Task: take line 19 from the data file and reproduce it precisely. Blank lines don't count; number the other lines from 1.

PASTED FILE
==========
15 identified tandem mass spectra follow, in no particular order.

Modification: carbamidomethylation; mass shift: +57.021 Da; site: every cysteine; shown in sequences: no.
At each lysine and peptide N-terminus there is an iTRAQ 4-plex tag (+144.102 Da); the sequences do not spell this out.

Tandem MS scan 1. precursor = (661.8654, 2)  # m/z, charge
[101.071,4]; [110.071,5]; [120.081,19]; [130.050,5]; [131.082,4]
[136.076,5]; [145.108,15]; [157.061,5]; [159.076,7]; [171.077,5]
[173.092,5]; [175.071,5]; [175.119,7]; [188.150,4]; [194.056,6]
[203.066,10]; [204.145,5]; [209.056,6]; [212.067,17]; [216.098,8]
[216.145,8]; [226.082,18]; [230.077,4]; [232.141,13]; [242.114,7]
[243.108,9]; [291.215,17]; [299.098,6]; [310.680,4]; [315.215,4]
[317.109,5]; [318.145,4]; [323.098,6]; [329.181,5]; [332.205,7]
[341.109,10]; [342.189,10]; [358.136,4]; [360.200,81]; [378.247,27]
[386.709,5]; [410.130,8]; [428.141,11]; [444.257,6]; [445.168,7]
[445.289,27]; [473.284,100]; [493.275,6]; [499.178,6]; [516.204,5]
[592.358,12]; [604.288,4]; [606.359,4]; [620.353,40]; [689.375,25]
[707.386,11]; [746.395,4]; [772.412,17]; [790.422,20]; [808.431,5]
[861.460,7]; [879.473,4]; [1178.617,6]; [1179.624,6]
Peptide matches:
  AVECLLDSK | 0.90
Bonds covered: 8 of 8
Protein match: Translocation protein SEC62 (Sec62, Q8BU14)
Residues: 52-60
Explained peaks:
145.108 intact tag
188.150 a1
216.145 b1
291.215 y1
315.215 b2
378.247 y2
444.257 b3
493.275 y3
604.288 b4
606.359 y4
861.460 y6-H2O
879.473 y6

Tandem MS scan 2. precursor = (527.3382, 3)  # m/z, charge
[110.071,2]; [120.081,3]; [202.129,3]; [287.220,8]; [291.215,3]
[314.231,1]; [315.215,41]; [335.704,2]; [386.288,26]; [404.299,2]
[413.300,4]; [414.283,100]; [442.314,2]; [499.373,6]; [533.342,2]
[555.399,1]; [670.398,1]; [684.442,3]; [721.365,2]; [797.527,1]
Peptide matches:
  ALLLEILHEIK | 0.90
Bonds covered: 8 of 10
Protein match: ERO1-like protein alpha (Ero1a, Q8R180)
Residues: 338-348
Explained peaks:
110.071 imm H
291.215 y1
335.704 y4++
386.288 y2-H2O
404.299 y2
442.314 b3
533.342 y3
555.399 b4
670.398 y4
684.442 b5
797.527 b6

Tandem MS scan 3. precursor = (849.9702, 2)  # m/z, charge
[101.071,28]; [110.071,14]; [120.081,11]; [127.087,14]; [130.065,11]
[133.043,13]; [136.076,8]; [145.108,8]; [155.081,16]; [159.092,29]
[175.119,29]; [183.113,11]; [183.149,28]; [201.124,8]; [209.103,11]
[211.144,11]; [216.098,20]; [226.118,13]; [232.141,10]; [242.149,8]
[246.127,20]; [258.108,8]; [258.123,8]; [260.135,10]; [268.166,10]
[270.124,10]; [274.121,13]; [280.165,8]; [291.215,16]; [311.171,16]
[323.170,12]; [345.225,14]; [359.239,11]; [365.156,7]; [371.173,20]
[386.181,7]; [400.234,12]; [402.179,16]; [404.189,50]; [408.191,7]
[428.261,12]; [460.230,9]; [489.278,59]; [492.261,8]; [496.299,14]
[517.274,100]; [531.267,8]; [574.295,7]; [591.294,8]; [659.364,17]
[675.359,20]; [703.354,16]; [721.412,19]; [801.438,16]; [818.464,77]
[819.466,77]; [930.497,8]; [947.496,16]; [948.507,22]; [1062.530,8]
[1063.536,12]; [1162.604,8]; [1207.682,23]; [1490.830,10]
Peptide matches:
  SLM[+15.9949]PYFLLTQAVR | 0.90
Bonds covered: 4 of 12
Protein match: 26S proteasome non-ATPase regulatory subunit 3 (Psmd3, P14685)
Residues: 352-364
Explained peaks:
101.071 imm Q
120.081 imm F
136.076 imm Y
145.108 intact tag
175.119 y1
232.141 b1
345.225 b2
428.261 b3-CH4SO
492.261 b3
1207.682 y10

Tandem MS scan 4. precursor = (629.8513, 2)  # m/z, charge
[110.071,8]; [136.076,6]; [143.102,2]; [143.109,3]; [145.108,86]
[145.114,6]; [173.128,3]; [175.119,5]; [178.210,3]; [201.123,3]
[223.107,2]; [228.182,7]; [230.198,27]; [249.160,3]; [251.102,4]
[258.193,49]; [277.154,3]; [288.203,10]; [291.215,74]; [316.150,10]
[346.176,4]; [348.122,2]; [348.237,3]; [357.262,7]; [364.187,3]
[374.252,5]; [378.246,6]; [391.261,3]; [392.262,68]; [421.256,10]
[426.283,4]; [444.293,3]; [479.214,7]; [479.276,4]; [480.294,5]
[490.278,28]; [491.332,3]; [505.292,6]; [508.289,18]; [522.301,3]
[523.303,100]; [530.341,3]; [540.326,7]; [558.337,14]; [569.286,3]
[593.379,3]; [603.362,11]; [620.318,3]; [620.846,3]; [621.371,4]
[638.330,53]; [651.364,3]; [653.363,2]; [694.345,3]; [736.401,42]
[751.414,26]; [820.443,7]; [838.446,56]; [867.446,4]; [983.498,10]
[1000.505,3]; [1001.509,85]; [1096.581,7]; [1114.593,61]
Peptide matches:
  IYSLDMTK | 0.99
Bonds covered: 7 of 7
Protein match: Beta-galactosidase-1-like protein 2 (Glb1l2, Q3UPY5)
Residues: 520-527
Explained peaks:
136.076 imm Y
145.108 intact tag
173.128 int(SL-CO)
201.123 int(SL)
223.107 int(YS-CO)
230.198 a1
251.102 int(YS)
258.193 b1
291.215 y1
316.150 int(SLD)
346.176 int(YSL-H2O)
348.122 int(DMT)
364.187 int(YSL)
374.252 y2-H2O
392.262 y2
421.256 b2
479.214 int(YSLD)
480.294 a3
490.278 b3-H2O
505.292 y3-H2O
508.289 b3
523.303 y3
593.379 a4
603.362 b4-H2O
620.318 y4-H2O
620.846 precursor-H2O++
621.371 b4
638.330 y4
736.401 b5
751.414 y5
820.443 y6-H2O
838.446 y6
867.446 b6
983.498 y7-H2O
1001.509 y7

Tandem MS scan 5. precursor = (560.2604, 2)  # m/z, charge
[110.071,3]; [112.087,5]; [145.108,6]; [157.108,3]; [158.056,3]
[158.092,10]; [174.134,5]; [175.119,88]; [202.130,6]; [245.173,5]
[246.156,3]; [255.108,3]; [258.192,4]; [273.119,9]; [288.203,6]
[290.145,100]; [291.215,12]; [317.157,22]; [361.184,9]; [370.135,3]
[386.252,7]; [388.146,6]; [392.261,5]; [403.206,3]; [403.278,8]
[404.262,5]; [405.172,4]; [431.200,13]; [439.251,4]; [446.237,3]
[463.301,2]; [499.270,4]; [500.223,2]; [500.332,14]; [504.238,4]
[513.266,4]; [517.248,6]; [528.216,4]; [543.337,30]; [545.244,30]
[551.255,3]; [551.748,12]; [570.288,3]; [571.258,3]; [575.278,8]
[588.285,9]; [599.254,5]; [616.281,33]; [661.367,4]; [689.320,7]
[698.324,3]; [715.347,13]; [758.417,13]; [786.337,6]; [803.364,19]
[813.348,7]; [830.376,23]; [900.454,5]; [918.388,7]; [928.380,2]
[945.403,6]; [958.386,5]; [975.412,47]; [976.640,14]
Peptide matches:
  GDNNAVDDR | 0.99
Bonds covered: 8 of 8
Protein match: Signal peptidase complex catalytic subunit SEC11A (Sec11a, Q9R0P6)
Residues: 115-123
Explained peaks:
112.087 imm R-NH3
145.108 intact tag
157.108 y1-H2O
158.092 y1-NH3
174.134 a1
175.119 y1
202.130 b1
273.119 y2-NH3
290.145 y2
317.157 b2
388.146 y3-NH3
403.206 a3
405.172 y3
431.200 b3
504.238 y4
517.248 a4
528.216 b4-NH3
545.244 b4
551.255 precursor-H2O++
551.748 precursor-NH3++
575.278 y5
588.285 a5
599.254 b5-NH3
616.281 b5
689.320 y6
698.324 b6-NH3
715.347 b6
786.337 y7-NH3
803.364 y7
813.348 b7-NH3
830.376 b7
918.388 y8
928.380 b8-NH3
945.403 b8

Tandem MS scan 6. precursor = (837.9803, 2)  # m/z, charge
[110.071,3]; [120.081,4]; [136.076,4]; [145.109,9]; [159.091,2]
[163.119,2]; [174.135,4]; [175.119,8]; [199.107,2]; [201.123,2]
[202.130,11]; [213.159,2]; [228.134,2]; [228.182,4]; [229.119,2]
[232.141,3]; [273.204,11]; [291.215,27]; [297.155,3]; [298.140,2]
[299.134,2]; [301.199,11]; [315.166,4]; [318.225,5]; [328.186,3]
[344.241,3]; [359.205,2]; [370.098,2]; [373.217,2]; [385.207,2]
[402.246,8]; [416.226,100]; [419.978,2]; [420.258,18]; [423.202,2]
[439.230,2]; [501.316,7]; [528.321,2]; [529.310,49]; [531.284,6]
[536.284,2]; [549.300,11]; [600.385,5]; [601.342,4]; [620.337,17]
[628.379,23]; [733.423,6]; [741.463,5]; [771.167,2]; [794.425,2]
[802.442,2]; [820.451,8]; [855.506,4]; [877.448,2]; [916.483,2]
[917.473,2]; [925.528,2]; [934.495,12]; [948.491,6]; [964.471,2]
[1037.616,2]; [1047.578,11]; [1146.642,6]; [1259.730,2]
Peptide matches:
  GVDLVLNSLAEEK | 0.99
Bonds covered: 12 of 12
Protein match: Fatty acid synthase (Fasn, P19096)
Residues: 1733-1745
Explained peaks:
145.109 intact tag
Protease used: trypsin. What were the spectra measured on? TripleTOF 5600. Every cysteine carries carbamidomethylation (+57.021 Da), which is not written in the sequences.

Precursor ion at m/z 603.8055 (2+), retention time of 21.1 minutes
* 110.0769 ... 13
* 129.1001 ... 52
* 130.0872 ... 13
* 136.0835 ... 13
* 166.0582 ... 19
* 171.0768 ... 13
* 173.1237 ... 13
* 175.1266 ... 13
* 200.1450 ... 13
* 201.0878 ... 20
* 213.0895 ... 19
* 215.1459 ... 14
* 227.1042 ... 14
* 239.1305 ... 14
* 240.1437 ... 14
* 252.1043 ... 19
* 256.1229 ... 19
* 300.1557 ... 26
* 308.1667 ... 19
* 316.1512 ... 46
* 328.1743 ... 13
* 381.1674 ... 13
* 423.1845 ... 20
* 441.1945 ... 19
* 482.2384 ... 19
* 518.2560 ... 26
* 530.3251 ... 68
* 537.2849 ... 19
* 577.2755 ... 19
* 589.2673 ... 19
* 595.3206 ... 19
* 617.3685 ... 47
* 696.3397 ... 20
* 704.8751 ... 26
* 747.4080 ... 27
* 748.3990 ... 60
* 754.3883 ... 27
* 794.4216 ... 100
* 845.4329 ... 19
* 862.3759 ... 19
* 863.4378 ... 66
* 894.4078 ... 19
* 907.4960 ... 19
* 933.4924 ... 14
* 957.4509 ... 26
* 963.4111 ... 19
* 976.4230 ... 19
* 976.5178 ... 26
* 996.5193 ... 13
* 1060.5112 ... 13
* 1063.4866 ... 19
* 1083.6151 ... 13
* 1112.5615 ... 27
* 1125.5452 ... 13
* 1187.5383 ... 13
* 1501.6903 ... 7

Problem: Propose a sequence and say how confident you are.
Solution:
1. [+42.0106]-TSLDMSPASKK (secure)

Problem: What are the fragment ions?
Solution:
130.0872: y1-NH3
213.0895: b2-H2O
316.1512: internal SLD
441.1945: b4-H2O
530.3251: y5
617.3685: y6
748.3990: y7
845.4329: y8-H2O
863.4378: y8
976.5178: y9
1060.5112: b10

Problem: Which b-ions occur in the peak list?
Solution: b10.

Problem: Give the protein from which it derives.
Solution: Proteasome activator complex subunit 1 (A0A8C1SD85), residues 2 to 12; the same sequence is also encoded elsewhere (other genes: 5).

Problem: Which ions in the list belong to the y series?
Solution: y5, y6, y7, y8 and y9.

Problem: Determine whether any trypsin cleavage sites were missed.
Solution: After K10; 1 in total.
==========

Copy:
  AVECLLDSK | 0.90